CHRB Renews Racing Injury Prevention Program

The California Horse Racing Board (CHRB) April 11 approved an allocation of $2.85 million over the next three years for continuation of its racing equine injury prevention program with the University of California, Davis (UC Davis).

The board, meeting at Santa Anita Park in Arcadia, gave unanimous approval to the program, which will cost the agency $950,000 per year.

The enhanced necropsy program, which began last year, is being conducted by the J.D. Wheat Orthopedic Research Laboratory at UC Davis. Despite its expense, it drew strong endorsements from CHRB executive director Kirk Breed and Rick Arthur, DVM, the board's equine medical director.

Breed noted that the CHRB is required by the state to identify the cause of equine deaths. For 20 years, he said, the board "kind of found the cause" by usually blaming track condition or the horse for taking a bad step. For the first time, he said the board is making inroads into the actual reasons horses break down.

"We have learned so much from this project about racetrack injuries," said Breed.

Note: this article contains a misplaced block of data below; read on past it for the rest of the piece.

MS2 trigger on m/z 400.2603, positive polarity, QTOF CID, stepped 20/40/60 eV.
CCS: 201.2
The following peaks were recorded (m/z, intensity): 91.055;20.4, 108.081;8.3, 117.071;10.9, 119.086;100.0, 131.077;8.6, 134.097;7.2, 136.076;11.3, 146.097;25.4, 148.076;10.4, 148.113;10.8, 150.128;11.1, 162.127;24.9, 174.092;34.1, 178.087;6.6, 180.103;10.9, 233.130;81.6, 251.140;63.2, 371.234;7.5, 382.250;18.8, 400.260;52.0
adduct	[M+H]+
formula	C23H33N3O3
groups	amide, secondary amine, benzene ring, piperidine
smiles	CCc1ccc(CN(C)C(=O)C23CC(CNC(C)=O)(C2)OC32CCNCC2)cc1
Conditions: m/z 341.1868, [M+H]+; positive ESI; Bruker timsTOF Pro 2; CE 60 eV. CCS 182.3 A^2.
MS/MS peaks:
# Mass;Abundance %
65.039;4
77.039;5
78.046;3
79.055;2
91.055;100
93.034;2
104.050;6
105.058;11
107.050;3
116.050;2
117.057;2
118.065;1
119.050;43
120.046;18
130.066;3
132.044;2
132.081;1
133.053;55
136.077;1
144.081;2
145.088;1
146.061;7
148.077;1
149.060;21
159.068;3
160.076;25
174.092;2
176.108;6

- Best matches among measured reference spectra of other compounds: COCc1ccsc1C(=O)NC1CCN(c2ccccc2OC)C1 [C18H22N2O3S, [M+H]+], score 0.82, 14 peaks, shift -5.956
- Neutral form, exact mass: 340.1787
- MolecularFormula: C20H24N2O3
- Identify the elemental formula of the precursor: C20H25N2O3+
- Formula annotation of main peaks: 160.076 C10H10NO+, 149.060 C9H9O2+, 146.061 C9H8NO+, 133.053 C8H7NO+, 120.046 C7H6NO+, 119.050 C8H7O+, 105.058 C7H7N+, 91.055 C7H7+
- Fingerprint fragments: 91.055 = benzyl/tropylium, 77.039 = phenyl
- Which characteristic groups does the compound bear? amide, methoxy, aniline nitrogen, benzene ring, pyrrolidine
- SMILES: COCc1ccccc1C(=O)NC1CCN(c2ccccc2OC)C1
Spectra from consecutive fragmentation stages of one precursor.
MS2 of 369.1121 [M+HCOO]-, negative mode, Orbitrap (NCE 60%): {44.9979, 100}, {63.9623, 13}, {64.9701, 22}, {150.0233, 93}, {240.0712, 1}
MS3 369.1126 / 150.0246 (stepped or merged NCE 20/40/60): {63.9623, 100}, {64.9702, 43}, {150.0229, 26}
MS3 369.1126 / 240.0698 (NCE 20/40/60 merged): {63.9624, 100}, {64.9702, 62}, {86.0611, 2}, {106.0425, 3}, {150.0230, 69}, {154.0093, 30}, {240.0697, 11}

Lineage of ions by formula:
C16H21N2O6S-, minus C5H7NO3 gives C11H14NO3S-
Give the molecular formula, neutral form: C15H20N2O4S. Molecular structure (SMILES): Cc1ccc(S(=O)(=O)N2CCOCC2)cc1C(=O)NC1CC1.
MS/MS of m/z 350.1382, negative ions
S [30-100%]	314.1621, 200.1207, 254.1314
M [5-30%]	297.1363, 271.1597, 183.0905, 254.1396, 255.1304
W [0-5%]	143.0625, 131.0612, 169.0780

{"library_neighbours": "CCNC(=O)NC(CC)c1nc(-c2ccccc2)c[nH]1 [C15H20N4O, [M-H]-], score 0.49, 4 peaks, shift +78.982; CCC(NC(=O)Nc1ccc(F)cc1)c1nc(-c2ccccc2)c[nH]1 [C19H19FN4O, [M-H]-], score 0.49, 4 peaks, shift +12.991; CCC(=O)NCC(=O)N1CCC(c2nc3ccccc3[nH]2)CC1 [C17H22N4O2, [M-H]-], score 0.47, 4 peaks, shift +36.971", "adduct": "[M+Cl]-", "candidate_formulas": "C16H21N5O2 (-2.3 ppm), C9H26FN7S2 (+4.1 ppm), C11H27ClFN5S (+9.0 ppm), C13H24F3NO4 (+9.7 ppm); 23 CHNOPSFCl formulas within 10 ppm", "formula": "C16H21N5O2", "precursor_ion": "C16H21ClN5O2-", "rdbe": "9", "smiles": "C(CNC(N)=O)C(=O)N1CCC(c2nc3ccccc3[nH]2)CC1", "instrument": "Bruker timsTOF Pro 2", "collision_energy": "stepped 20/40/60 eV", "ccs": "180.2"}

Arthur noted that in at least 85% of cases, horses suffering racetrack fatalities have preexisting conditions. By educating trainers and veterinarians about what to look for, many of these injuries have been avoided, he said.

"I think we're going to be down significantly this year," Arthur said, estimating that actual equine fatalities as the result of racing injuries should be around 200 for the current fiscal year. He said the UC Davis program is responsible for much of the improvement. He said there were 278 equine deaths in the previous year.

Breed also credited the racetracks for helping out by putting more effort than ever behind improving and maintaining their racing surfaces, and by funding more complete pre-race veterinary examinations of horses.

The racing injury prevention program uses specialized analytical examinations of necropsy specimens to determine the musculoskeletal changes leading to bone fractures. Over a 15-month period ending Oct. 1, 2012, the Davis program conducted 156 enhanced necropsies in cases attributable to musculoskeletal injuries and found preexisting conditions, or lesions, leading to breakdowns in 132 of them (85%), according to a CHRB staff report.

The CHRB developed a nine-task approach "designed to establish the reasons that particular fatal injury patterns develop and the steps that need to be taken to significantly reduce their occurrence," the report said.

The state's Office of Legal Services must approve the contract before it goes into effect.

Originally published on

About the Author

Jack Shinar

Jack Shinar is a frequent contributor to The Blood-Horse magazine and is part of their Digital Media department.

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